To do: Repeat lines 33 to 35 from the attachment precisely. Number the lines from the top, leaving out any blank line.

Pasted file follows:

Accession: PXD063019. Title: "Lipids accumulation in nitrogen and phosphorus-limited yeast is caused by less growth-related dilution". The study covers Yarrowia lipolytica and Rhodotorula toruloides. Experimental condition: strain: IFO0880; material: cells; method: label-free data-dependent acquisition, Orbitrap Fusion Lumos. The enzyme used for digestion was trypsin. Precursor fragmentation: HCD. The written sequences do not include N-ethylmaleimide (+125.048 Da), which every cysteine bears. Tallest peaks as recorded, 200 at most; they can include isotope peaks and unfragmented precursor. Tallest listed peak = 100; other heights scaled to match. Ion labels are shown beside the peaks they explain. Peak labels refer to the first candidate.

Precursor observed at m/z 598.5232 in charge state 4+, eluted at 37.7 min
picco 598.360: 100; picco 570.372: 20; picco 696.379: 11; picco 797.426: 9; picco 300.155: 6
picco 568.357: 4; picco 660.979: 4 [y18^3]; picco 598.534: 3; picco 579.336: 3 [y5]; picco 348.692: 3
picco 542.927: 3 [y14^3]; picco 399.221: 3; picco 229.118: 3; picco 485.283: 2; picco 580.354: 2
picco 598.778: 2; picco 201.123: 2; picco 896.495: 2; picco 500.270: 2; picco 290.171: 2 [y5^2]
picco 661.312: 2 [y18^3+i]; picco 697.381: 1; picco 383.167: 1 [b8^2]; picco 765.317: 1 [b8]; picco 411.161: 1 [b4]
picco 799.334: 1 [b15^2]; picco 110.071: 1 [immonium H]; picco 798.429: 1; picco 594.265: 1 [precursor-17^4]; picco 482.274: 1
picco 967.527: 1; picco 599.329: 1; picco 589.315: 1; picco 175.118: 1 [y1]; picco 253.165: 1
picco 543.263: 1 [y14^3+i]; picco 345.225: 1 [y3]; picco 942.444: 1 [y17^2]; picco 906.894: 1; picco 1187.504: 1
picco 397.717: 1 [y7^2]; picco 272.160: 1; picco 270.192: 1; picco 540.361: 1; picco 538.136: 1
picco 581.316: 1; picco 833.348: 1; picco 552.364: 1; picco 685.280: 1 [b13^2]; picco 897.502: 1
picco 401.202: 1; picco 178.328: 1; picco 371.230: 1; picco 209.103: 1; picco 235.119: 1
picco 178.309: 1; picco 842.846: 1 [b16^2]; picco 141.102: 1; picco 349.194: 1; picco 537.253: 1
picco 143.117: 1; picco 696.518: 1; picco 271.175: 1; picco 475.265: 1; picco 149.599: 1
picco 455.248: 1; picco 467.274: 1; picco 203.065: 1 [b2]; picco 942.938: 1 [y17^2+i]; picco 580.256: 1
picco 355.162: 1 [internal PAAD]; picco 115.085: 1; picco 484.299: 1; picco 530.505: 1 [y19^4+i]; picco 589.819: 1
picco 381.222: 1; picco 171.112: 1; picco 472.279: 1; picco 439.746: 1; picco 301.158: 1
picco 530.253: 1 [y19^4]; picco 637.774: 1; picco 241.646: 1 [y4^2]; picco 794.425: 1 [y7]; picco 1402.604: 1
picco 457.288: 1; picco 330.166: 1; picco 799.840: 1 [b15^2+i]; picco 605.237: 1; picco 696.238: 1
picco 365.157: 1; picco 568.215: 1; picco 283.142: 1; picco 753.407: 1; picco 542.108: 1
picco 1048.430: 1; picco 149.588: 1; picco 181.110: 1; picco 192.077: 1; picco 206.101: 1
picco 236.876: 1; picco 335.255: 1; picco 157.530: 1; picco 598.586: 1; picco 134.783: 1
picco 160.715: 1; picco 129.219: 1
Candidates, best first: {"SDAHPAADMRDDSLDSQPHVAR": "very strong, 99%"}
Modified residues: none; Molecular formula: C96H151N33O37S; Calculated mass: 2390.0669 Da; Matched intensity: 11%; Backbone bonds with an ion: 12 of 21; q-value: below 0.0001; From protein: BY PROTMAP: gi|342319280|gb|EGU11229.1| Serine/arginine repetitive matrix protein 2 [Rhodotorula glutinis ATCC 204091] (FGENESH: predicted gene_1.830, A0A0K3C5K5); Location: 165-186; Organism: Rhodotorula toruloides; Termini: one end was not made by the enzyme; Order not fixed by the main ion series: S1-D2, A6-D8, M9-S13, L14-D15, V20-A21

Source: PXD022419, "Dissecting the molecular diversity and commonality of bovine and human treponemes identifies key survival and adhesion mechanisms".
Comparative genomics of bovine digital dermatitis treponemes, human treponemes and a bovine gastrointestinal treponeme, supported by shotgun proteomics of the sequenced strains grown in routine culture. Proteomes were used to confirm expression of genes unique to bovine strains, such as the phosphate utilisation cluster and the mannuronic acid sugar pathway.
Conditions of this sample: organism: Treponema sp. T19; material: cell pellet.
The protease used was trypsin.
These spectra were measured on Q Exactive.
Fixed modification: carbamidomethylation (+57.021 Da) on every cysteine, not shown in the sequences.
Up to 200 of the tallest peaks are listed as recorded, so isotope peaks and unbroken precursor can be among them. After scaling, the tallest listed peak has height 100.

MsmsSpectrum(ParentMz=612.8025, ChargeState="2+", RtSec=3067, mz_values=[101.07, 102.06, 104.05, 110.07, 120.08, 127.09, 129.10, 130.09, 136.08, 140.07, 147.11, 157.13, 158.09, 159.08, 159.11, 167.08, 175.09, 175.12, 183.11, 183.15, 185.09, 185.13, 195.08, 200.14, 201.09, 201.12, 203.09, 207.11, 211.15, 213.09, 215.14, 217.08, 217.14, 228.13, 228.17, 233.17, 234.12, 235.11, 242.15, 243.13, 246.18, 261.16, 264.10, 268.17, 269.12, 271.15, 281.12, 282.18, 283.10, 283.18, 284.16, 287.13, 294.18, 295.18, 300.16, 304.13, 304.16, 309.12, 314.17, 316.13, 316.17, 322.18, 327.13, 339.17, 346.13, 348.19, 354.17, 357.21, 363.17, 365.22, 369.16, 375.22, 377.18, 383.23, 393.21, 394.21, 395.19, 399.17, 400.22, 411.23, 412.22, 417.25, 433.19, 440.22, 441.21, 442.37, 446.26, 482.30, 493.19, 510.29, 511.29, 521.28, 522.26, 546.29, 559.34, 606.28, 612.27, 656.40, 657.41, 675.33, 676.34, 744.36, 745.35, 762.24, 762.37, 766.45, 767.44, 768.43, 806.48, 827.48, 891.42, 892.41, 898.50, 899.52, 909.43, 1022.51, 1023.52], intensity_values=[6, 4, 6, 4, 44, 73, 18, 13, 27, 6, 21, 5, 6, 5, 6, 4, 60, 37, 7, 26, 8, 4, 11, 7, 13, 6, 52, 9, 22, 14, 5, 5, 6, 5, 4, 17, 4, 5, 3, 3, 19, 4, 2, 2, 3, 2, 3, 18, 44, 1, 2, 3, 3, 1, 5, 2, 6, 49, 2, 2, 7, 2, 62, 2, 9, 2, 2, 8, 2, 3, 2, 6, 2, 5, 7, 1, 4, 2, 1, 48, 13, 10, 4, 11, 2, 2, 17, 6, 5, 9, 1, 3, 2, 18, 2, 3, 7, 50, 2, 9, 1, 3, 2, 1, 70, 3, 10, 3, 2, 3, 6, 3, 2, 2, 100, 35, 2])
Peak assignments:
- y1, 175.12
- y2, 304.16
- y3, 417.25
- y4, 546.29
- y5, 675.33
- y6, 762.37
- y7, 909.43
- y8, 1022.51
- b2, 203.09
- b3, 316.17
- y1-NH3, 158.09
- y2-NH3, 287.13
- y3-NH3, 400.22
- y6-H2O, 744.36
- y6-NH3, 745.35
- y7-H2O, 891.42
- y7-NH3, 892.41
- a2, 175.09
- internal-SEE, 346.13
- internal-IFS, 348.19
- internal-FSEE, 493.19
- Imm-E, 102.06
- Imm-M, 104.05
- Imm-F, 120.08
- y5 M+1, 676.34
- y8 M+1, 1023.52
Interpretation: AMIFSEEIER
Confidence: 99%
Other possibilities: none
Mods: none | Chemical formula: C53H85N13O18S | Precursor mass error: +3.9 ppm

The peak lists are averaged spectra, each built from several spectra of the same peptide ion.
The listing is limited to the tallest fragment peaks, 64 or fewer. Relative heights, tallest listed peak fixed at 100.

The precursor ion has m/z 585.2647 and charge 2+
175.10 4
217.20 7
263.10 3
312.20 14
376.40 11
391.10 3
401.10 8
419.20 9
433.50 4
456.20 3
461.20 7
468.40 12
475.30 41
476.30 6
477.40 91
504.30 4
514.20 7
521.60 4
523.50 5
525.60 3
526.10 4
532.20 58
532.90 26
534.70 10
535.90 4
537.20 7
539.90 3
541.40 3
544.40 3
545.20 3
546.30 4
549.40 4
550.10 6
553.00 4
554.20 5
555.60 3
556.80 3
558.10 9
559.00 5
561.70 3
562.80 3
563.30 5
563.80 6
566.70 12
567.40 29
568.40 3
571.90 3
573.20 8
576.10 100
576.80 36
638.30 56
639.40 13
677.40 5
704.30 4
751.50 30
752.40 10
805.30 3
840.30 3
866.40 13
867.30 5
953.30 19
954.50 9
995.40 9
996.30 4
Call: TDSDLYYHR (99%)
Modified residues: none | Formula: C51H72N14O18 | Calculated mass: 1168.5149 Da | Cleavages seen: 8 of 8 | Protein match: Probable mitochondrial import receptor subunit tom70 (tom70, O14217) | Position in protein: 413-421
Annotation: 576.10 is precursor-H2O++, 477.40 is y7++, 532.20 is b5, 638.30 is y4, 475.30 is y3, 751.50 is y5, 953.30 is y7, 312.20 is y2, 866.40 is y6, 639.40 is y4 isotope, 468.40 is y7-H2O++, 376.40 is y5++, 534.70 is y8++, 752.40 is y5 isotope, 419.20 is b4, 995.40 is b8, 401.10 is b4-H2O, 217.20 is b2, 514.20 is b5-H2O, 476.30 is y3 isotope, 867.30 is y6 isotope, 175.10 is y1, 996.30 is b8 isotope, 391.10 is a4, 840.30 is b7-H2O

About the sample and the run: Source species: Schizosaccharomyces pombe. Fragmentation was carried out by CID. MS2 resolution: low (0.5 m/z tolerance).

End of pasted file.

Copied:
Up to 200 of the tallest peaks are listed as recorded, so isotope peaks and unbroken precursor can be among them. After scaling, the tallest listed peak has height 100.

MsmsSpectrum(ParentMz=612.8025, ChargeState="2+", RtSec=3067, mz_values=[101.07, 102.06, 104.05, 110.07, 120.08, 127.09, 129.10, 130.09, 136.08, 140.07, 147.11, 157.13, 158.09, 159.08, 159.11, 167.08, 175.09, 175.12, 183.11, 183.15, 185.09, 185.13, 195.08, 200.14, 201.09, 201.12, 203.09, 207.11, 211.15, 213.09, 215.14, 217.08, 217.14, 228.13, 228.17, 233.17, 234.12, 235.11, 242.15, 243.13, 246.18, 261.16, 264.10, 268.17, 269.12, 271.15, 281.12, 282.18, 283.10, 283.18, 284.16, 287.13, 294.18, 295.18, 300.16, 304.13, 304.16, 309.12, 314.17, 316.13, 316.17, 322.18, 327.13, 339.17, 346.13, 348.19, 354.17, 357.21, 363.17, 365.22, 369.16, 375.22, 377.18, 383.23, 393.21, 394.21, 395.19, 399.17, 400.22, 411.23, 412.22, 417.25, 433.19, 440.22, 441.21, 442.37, 446.26, 482.30, 493.19, 510.29, 511.29, 521.28, 522.26, 546.29, 559.34, 606.28, 612.27, 656.40, 657.41, 675.33, 676.34, 744.36, 745.35, 762.24, 762.37, 766.45, 767.44, 768.43, 806.48, 827.48, 891.42, 892.41, 898.50, 899.52, 909.43, 1022.51, 1023.52], intensity_values=[6, 4, 6, 4, 44, 73, 18, 13, 27, 6, 21, 5, 6, 5, 6, 4, 60, 37, 7, 26, 8, 4, 11, 7, 13, 6, 52, 9, 22, 14, 5, 5, 6, 5, 4, 17, 4, 5, 3, 3, 19, 4, 2, 2, 3, 2, 3, 18, 44, 1, 2, 3, 3, 1, 5, 2, 6, 49, 2, 2, 7, 2, 62, 2, 9, 2, 2, 8, 2, 3, 2, 6, 2, 5, 7, 1, 4, 2, 1, 48, 13, 10, 4, 11, 2, 2, 17, 6, 5, 9, 1, 3, 2, 18, 2, 3, 7, 50, 2, 9, 1, 3, 2, 1, 70, 3, 10, 3, 2, 3, 6, 3, 2, 2, 100, 35, 2])
Peak assignments: